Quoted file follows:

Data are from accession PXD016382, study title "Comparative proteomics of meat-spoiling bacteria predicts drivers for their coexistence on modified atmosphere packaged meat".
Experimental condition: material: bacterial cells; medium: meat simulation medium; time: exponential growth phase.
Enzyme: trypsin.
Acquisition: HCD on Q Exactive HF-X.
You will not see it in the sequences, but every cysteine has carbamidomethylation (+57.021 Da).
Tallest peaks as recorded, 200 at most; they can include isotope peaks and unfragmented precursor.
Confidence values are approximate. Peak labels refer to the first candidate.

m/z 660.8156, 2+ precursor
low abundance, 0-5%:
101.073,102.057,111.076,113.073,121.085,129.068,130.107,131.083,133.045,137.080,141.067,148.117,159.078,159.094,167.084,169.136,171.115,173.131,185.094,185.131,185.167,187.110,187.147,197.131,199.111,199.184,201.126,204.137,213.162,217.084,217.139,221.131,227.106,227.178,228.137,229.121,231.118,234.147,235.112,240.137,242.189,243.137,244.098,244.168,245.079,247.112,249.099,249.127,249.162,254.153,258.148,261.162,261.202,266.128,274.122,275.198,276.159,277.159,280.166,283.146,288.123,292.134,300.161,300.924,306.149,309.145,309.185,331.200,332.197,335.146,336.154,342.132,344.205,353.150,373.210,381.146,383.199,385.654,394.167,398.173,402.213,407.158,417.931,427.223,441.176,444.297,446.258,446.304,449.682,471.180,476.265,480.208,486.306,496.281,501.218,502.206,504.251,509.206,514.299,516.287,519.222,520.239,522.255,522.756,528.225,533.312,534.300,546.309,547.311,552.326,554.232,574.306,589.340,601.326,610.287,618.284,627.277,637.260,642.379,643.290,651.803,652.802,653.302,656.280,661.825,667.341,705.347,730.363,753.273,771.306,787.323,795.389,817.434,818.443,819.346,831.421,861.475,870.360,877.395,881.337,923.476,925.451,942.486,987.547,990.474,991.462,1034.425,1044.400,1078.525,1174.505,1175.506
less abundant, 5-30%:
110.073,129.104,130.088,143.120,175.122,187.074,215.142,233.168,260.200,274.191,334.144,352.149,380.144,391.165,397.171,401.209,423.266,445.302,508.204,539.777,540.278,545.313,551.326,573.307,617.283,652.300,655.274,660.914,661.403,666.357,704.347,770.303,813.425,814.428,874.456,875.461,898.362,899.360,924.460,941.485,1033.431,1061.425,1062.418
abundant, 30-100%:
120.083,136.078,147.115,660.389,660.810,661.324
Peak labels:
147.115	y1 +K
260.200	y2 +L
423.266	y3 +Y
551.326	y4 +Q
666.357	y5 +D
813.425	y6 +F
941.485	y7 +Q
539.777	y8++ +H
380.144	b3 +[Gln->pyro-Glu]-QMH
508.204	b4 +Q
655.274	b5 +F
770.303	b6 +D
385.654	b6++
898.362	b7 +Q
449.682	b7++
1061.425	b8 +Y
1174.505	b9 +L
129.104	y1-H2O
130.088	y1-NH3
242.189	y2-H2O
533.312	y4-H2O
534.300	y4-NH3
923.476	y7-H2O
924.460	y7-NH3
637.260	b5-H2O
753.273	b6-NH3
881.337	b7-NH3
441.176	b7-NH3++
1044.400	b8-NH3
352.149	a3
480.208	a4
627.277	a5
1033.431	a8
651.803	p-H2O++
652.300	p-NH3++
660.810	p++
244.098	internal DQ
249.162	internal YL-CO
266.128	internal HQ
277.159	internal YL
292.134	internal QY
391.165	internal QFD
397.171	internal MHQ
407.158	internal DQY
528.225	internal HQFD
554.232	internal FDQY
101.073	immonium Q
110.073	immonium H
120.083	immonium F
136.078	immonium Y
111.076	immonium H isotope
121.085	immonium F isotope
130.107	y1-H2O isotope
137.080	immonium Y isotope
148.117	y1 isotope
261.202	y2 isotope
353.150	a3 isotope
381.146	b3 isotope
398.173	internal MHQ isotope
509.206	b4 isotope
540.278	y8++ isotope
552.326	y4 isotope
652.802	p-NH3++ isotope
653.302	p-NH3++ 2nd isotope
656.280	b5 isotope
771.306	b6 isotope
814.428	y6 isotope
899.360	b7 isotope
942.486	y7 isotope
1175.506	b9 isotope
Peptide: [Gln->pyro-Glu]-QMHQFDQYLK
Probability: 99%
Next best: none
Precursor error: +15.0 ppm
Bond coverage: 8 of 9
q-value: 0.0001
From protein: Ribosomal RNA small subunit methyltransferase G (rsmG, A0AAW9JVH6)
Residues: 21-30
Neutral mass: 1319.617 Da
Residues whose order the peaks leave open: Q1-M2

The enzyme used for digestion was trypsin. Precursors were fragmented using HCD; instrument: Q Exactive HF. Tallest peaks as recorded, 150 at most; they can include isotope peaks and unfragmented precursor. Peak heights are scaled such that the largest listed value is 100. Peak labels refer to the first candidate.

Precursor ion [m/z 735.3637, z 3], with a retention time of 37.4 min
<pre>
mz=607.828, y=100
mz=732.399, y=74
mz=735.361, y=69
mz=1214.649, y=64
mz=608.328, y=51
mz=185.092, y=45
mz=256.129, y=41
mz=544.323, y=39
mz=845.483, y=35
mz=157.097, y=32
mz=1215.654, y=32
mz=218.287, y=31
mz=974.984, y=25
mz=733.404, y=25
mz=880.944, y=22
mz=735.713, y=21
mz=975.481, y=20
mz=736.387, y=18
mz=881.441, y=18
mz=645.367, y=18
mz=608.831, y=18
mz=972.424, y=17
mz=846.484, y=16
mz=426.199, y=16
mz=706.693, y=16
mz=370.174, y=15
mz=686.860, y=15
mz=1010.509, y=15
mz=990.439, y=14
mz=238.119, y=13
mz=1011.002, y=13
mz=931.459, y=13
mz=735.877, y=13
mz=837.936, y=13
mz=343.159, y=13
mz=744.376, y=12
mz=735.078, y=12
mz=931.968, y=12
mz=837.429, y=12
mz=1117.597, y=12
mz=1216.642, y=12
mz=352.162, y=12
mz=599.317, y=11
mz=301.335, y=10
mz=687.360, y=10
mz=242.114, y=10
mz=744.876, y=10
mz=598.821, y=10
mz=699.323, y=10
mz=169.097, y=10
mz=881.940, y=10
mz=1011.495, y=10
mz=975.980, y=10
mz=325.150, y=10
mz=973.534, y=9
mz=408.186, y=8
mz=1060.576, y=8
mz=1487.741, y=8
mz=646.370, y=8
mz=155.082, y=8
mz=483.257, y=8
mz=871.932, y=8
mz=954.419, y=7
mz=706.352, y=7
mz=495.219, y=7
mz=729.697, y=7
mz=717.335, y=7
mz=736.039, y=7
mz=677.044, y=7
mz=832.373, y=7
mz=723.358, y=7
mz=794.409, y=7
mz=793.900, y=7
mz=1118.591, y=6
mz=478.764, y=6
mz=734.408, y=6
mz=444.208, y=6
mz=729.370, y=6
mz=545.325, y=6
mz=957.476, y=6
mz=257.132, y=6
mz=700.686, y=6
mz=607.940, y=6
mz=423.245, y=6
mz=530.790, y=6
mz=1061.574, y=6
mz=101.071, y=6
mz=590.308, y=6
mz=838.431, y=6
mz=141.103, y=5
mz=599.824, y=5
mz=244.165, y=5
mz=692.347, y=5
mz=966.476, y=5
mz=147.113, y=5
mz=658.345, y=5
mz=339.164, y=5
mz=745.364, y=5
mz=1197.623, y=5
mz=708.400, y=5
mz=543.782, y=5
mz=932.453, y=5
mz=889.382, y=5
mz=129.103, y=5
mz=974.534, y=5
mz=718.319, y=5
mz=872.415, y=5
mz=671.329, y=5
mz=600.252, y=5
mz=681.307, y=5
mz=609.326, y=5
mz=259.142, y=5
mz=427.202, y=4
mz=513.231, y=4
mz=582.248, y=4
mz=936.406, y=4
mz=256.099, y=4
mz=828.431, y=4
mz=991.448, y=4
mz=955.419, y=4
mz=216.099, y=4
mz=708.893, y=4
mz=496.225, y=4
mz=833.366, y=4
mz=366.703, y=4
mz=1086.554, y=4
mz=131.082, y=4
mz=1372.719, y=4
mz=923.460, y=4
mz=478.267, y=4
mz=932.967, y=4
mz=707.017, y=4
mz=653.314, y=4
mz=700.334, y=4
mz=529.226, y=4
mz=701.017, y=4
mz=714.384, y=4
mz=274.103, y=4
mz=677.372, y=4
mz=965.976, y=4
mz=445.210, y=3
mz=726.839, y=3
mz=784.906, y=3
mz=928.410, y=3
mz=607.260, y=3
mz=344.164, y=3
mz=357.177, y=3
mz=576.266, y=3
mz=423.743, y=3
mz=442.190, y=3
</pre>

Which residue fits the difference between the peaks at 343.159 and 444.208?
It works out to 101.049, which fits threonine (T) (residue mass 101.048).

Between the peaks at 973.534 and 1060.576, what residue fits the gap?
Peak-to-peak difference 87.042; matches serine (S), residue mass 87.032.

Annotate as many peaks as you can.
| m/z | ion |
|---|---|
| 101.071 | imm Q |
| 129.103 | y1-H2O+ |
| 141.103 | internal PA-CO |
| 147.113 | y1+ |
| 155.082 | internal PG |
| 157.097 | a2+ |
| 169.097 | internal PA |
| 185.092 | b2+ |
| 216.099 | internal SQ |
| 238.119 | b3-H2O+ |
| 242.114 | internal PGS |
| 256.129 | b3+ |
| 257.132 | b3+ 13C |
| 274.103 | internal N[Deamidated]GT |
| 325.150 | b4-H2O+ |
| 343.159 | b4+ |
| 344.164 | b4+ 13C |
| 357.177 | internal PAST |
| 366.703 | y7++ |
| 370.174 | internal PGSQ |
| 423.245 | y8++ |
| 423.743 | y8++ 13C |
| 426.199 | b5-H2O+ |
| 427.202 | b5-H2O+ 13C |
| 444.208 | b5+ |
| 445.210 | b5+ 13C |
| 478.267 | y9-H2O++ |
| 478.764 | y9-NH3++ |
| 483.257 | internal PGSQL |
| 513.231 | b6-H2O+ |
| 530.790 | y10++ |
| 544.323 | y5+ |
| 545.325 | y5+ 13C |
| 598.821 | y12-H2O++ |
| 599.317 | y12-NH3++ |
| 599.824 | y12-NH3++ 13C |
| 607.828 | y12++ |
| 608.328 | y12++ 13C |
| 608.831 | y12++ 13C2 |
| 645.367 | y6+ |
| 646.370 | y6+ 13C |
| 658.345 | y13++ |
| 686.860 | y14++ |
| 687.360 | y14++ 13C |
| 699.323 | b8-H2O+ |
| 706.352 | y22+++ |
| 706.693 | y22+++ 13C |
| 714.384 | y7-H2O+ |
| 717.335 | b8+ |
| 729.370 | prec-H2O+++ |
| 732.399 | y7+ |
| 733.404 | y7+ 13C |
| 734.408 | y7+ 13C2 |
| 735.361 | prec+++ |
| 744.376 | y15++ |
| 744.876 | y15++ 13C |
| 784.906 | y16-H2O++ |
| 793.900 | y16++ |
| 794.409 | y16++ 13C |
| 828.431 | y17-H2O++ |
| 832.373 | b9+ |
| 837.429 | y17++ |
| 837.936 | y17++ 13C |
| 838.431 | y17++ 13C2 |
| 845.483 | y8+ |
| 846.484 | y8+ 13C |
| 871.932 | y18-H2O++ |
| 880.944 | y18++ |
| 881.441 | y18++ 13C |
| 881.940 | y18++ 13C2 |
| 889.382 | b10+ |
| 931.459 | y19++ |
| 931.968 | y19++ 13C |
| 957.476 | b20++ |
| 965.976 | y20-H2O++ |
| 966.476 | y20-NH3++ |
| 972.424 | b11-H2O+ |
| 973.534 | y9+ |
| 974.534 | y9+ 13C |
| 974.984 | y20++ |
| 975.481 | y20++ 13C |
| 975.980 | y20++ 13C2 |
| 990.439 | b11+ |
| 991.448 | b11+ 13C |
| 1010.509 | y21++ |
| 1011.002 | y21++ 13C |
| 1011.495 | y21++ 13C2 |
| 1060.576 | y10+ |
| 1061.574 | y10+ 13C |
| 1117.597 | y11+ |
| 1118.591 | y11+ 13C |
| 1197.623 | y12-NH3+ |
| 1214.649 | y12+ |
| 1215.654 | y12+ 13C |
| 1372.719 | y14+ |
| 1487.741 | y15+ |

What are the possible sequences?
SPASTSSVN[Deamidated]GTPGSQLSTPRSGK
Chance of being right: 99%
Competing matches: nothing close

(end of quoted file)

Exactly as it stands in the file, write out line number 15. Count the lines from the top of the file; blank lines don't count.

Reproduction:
Peak labels: